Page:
Full-fat, skim, almond or soy milk? Friend’s birthday or husband’s work dinner? Job promotion or more time with the family? We’re constantly being asked to choose how to spend our time, our money and our attention. The “plugged-in” nature of modern life only intensifies this – and that’s before you even get to the big, life-changing decisions such as taking an overseas job or ending a marriage. So how can we make the best possible choices?
Eat the right foods
Looking after yourself is the foundation of good decision making, Jacqui Manning, The Friendly Psychologist, explains. “If we’re in a fit and well state, our mind will be better placed to deal with the array of mental challenges that come our way every day.”
A study published in the journal Psychological Science revealed that subjects who had higher levels of blood glucose chose a “larger but later” reward option that was presented to them, while those with lower levels of blood glucose took the “smaller but sooner” reward. The authors concluded that because the future is more abstract than the present, it requires more energy to process.
Try eating proteins and low-GI carbs for a steady supply of energy throughout the day – and don’t hit the supermarket when you’re hungry.
Take time out
Many important decisions are made in stressful situations. One study found that stress makes us focus more on the rewards and less on the risks of the decision we’re trying to make. “For instance, anticipating a hectic day at work may influence one’s willingness to risk speeding through a yellow light on the way to the office,” the study authors explained.
Dr Simon Kinsella, a clinical psychologist and director of the Institute of Performance & Wellbeing, says this applies to anything from weighing up a job offer to abandoning your relationship to pursue a different one. “That [new love interest] stands out because they have characteristics that are obviously different to the characteristics of the [current partner] you’re struggling with at the moment,” he says. “So there will be a leap to this other relationship without standing back and looking at the whole person.”
Kinsella encourages clients to book some time out – whether it’s a half-day off work or some alone time at night – to “do due diligence on the decision”. Try speaking to potential new colleagues or friends and family who may lend a different and helpful perspective on your choice.
Trust your gut
When it comes to bigger decisions, Manning says an individual’s intuitionis the number one indicator of whether something is right or wrong for them, particularly when it comes to a relationship that’s ended badly. “Inevitably [clients] say they knew they weren’t right for each other at the beginning but they thought [the other person] would change, thought they would be OK,” she adds.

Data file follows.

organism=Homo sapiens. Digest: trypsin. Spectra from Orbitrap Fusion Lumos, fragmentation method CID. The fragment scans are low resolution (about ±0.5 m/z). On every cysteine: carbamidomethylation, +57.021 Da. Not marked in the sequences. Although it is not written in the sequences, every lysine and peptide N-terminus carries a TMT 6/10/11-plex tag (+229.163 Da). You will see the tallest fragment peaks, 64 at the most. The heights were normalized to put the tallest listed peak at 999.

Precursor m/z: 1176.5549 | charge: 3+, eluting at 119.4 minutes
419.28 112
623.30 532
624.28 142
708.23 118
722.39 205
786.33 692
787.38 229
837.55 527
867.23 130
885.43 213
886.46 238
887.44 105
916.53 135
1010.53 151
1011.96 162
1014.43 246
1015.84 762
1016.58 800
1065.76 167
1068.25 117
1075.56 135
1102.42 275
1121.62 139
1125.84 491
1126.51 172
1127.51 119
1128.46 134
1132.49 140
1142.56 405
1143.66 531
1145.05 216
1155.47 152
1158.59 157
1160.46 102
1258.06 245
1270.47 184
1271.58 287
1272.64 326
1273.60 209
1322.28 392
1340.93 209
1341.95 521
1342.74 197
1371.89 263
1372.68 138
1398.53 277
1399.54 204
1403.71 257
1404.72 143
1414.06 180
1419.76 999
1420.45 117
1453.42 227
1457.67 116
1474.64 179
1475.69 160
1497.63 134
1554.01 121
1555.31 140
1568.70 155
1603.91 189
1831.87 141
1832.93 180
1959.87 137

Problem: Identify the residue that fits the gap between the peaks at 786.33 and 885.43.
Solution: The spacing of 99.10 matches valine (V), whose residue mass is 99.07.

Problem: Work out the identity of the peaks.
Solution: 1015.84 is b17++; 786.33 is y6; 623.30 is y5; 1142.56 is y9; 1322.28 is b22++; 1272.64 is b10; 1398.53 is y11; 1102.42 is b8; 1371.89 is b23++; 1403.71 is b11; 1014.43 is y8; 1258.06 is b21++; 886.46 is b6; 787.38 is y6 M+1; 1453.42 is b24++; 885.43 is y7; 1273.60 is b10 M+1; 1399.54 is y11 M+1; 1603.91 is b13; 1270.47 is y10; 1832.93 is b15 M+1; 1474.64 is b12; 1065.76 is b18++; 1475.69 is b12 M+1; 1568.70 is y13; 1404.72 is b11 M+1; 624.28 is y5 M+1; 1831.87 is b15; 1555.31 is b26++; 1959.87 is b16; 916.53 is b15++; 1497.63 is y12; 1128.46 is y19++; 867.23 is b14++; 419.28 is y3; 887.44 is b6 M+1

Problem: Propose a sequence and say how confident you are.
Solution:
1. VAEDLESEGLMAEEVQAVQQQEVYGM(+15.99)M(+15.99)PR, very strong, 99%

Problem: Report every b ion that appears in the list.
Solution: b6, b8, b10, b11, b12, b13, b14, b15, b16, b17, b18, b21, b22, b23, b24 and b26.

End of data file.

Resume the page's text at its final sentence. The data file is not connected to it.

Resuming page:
A growing body of research also suggests that the human brain has the capacity to intuitively process large amounts of information without us even being aware of it, so our instincts shouldn’t be dismissed before the decision’s overall value has been considered.
“Don’t ignore your inner voice,” Manning advises. “Tune in to that frequency and even if you can’t explain why you feel a certain decision is right, hold your ground.”
Learn to prioritise
US President Barack Obama said in a magazine interview last year that he’d limited his suit choices to blue and grey in order to focus his decision-making energy on important choices. Take his lead by cutting down on trivial choices where possible.
Manning suggests asking yourself what’s most important in your life and using the answers as a base from which to make decisions. “If your relationship is the number one priority, that will have a bearing on where and when you spend your time. If your career is number one, then things will look a bit different,” she says.
Kinsella agrees: “It’s just as important to know what you’re good at, recognise your talents and work within your comfort zone. Having a fairly narrow focus helps – you pick something, work at it and give it your all.”
Be comfortable with your choice
“Resilient people appear to make good decisions, but that’s probably a reflection on their flexibility of thinking,” Manning says. “They’d have made mistakes, too – it’s how they deal with those and move forward that will be telling.”
On the other hand, she adds, “People who see the world as black and white or catastrophise the minute something goes wrong tend to get stuck for longer ruminating over a bad decision, rather than making the best of it.”
When struggling with big decisions, she suggests brainstorming every pro and con you can think of that’s associated with the situation. You then need to compare these to your own values.
“If you’re making a decision based on what you believe you ‘should’ do or what others think, you’ll end up unhappy,” she warns.